Embrace Keystone XL Pipeline, Says... Bill Clinton?
Wow, looks like Bill is at least a little bit to the right of Barack on this one:
Bill Clinton says it's time to build the Keystone XL pipeline.
Speaking at an Energy Department conference in Maryland on Wednesday, the former president said he was surprised the project has gotten as gummed up as it has, laying the blame on pipeline builder TransCanada.
"One of the most amazing things to me about this Keystone pipeline deal is that they ever filed that route in the first place since they could've gone around the Nebraska Sandhills and avoided most of the dangers, no matter how imagined, to the Ogallala [aquifer] with a different route, which I presume we'll get now, because the extra cost of running is infinitesimal compared to the revenue that will be generated over a long period of time," he said.
"So, I think we should embrace it and develop a stakeholder-driven system of high standards for doing the work," Clinton added.
Okay, Bill is both right and wrong above. He's right that it's time to just build the pipeline. But it's not the company's fault that Obama has been playing politics with approval. I'm sure that if they'd chosen a different route the extreme greenies would have found some other reason to oppose it, and Obama would have played the same political games as a sop to his base.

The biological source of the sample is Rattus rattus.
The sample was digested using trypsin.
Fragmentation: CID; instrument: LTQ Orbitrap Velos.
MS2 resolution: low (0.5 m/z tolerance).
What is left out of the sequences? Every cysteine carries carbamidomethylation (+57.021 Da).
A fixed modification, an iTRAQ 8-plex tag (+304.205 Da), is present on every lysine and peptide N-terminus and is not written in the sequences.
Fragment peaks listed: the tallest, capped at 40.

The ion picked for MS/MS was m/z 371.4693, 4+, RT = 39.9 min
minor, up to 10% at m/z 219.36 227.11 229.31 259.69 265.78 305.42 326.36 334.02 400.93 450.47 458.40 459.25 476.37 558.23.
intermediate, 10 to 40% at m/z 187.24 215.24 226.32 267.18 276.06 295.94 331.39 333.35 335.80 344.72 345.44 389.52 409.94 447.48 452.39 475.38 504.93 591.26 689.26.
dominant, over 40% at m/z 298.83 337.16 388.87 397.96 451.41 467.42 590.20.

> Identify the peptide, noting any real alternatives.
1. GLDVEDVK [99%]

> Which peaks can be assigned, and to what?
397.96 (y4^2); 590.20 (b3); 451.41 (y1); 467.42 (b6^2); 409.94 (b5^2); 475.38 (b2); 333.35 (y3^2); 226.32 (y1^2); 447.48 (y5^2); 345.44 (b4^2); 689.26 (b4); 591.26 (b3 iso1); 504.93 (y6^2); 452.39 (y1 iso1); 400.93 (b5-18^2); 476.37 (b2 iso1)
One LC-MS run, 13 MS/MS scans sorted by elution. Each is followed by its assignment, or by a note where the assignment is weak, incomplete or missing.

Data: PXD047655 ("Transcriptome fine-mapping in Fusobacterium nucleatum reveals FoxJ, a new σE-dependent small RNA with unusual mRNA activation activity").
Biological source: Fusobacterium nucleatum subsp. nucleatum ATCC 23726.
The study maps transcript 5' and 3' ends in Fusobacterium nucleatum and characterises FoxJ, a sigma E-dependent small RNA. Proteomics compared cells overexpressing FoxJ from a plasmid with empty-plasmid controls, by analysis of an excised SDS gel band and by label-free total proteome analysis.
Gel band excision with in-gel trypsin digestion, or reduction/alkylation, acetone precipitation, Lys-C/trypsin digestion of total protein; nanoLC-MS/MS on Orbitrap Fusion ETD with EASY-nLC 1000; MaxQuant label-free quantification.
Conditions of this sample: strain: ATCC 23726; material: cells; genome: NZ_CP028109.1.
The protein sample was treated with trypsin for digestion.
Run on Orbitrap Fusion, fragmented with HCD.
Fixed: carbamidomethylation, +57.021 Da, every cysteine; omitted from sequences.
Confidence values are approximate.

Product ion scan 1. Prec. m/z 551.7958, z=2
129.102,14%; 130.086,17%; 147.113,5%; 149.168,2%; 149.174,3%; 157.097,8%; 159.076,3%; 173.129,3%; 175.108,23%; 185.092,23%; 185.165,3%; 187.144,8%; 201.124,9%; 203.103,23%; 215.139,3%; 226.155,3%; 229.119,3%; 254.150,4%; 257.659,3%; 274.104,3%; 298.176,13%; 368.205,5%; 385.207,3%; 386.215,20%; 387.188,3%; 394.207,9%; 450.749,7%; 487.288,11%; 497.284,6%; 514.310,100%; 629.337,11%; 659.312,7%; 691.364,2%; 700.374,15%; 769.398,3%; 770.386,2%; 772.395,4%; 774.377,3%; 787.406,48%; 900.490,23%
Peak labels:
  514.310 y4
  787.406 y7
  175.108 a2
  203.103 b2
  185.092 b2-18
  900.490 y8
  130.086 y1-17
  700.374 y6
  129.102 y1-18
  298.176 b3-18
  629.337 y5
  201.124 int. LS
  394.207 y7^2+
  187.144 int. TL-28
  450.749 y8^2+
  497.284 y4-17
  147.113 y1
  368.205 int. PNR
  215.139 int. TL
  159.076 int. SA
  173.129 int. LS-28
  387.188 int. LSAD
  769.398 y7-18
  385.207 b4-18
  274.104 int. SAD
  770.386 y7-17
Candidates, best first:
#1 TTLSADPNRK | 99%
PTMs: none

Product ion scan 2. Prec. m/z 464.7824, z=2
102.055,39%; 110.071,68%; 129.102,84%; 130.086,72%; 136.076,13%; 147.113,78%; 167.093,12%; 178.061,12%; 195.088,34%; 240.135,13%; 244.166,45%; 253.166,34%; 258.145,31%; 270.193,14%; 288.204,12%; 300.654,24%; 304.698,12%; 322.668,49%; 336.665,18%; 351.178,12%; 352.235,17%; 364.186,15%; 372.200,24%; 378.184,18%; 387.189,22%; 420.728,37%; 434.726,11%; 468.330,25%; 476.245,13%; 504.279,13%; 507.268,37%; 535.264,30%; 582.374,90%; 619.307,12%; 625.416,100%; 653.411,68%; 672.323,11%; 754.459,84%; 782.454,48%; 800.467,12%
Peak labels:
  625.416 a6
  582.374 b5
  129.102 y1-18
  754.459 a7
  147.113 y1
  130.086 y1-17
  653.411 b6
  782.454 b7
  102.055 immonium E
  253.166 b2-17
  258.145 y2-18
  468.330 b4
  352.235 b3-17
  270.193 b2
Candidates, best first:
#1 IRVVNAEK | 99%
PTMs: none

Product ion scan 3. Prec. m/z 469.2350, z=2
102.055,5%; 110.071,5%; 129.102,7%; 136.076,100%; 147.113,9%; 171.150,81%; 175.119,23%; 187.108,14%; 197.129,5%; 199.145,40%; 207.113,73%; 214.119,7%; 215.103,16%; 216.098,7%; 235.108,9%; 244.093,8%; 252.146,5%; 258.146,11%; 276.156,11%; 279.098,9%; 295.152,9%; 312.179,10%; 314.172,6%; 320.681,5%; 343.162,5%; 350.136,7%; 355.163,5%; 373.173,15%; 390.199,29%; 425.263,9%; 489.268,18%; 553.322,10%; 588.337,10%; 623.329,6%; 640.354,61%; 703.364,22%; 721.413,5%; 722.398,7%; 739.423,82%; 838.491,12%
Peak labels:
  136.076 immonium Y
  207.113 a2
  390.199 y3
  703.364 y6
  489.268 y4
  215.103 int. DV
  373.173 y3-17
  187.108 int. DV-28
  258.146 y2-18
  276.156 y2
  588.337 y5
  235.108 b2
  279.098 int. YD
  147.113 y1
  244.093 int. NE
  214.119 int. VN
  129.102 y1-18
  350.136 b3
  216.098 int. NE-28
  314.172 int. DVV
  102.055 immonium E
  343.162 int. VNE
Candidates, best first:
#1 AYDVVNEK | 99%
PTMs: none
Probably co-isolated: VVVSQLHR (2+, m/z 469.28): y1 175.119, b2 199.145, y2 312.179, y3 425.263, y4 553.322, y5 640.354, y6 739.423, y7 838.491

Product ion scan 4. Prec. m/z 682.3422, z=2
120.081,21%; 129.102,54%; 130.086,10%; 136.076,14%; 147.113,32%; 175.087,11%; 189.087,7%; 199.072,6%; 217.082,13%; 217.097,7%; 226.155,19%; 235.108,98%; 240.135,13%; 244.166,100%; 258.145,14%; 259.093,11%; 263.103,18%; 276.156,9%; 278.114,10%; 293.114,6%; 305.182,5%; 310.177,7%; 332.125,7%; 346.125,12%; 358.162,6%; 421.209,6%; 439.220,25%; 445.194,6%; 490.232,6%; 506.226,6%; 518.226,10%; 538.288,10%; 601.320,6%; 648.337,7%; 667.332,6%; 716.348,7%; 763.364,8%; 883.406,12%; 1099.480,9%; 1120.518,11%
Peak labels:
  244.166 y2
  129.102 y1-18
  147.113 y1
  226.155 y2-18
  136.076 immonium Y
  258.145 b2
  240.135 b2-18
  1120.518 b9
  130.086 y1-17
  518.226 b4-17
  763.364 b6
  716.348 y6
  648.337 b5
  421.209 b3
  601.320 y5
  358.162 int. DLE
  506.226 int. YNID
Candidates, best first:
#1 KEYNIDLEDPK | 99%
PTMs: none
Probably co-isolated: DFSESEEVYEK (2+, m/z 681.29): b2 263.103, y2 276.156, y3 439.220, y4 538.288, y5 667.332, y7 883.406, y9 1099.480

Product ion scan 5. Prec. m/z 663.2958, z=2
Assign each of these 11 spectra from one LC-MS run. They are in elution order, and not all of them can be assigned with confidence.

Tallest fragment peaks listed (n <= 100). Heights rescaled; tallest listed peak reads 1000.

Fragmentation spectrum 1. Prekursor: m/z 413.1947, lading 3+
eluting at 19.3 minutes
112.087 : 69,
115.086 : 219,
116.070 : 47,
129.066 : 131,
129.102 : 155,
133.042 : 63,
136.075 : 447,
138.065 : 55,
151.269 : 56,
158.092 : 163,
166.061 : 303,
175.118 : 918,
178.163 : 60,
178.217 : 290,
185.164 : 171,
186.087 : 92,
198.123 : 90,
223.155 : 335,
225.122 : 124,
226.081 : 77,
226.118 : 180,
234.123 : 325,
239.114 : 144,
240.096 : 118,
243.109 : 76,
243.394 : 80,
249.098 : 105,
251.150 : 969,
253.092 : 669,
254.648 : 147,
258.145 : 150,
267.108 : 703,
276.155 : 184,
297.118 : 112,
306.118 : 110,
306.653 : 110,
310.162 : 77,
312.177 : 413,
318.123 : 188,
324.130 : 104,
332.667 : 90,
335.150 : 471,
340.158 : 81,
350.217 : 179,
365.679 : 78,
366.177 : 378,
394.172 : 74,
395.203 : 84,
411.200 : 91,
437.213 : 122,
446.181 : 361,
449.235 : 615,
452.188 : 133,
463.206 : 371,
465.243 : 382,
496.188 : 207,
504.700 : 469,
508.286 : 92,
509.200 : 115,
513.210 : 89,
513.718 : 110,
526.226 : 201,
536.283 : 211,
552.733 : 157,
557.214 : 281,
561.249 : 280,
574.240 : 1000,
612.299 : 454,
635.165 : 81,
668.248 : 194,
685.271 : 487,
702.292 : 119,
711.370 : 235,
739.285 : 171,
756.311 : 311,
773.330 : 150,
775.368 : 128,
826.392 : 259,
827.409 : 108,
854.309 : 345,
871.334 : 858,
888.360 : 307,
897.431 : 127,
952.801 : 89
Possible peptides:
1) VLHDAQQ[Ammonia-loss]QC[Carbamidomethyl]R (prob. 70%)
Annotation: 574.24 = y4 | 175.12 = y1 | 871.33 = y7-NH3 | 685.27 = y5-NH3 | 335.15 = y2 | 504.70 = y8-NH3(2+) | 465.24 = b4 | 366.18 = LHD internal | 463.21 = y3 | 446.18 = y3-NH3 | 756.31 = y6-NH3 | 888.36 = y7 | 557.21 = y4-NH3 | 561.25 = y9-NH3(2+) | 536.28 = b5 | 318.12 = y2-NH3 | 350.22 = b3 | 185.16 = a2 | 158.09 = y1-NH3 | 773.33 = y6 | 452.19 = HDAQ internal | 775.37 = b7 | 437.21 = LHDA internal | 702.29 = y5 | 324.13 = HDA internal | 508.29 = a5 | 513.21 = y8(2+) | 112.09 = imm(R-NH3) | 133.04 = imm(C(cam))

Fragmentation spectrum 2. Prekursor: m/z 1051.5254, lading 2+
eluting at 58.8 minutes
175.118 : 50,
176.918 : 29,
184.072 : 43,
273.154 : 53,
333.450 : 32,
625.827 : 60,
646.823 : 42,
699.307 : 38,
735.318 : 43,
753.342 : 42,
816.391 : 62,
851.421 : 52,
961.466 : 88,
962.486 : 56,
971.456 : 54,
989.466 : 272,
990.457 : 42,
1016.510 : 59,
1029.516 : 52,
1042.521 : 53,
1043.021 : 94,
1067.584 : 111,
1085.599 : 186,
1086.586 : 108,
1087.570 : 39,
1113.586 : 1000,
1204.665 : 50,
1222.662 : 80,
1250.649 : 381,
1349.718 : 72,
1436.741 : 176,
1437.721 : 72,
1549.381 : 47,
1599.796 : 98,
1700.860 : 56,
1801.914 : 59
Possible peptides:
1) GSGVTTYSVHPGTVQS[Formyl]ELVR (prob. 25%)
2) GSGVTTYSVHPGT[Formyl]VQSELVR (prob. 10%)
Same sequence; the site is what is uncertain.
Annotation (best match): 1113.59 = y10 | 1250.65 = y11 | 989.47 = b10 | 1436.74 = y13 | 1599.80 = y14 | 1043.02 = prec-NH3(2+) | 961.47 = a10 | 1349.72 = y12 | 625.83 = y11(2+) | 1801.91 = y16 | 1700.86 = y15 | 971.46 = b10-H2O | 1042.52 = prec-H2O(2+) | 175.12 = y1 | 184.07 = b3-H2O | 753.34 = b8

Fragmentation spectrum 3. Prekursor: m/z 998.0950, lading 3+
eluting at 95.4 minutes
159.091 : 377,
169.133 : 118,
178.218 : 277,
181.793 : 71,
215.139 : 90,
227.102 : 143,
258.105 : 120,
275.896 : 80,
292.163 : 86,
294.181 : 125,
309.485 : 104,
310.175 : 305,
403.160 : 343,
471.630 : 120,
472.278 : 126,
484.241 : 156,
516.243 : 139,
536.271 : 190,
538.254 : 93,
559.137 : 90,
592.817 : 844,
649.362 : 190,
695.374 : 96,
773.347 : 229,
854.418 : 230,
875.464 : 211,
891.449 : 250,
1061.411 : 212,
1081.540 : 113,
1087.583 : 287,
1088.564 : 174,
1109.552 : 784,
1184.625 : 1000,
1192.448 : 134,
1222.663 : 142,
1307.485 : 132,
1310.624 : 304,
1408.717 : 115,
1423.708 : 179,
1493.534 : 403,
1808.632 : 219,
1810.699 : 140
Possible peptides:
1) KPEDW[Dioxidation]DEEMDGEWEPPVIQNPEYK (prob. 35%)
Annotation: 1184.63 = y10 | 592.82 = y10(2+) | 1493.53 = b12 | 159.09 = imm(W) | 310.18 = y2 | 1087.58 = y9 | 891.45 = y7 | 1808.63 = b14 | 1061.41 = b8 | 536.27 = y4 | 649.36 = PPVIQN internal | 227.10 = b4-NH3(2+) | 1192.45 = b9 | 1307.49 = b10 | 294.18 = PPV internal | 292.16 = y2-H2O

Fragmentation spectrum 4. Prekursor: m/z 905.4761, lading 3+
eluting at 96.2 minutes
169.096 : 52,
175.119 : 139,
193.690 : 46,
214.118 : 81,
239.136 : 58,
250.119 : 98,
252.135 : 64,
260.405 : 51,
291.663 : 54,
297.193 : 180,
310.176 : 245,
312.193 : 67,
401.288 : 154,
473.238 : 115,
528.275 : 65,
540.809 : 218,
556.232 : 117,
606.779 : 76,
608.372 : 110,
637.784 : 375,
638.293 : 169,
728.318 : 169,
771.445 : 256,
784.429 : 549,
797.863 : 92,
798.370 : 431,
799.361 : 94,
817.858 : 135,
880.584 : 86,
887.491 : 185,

Speaking of offering a sop to the greenies, Bill has to or risk losing invitations to DC dinner parties:
Meanwhile, Clinton said he worries that increased domestic oil and natural gas production could allow many in the U.S. to lose interest in investing in other, newer cleaner forms of energy.
"There are some hazards to the innovation project, right now. We have massive new recovery technologies in oil and gas which could lead us down the primrose path of thinking [that] we don't have to keep using less energy and developing clean energy and technologies," he said.
"A lot of people are saying, 'Let's just go for this and nothing else,'" he said, after discussing the oil production in places like the Bakken Shale in North Dakota.
Nice straw man there, Bill. Tell me, who are these "people" who are saying "let's just go for this and nothing else," and how many constitute a "lot"? Strangely, you seem unwilling to give specifics about it. In fact, conservatives support everything from coal to nuclear power, because we know that oil reserves are finite. But while we have those oil reserves, by all means, let's use them until other technologies are ready for prime time.
However, for his support, tepid though it is, of Keystone XL, I'll give him one tepid kudo.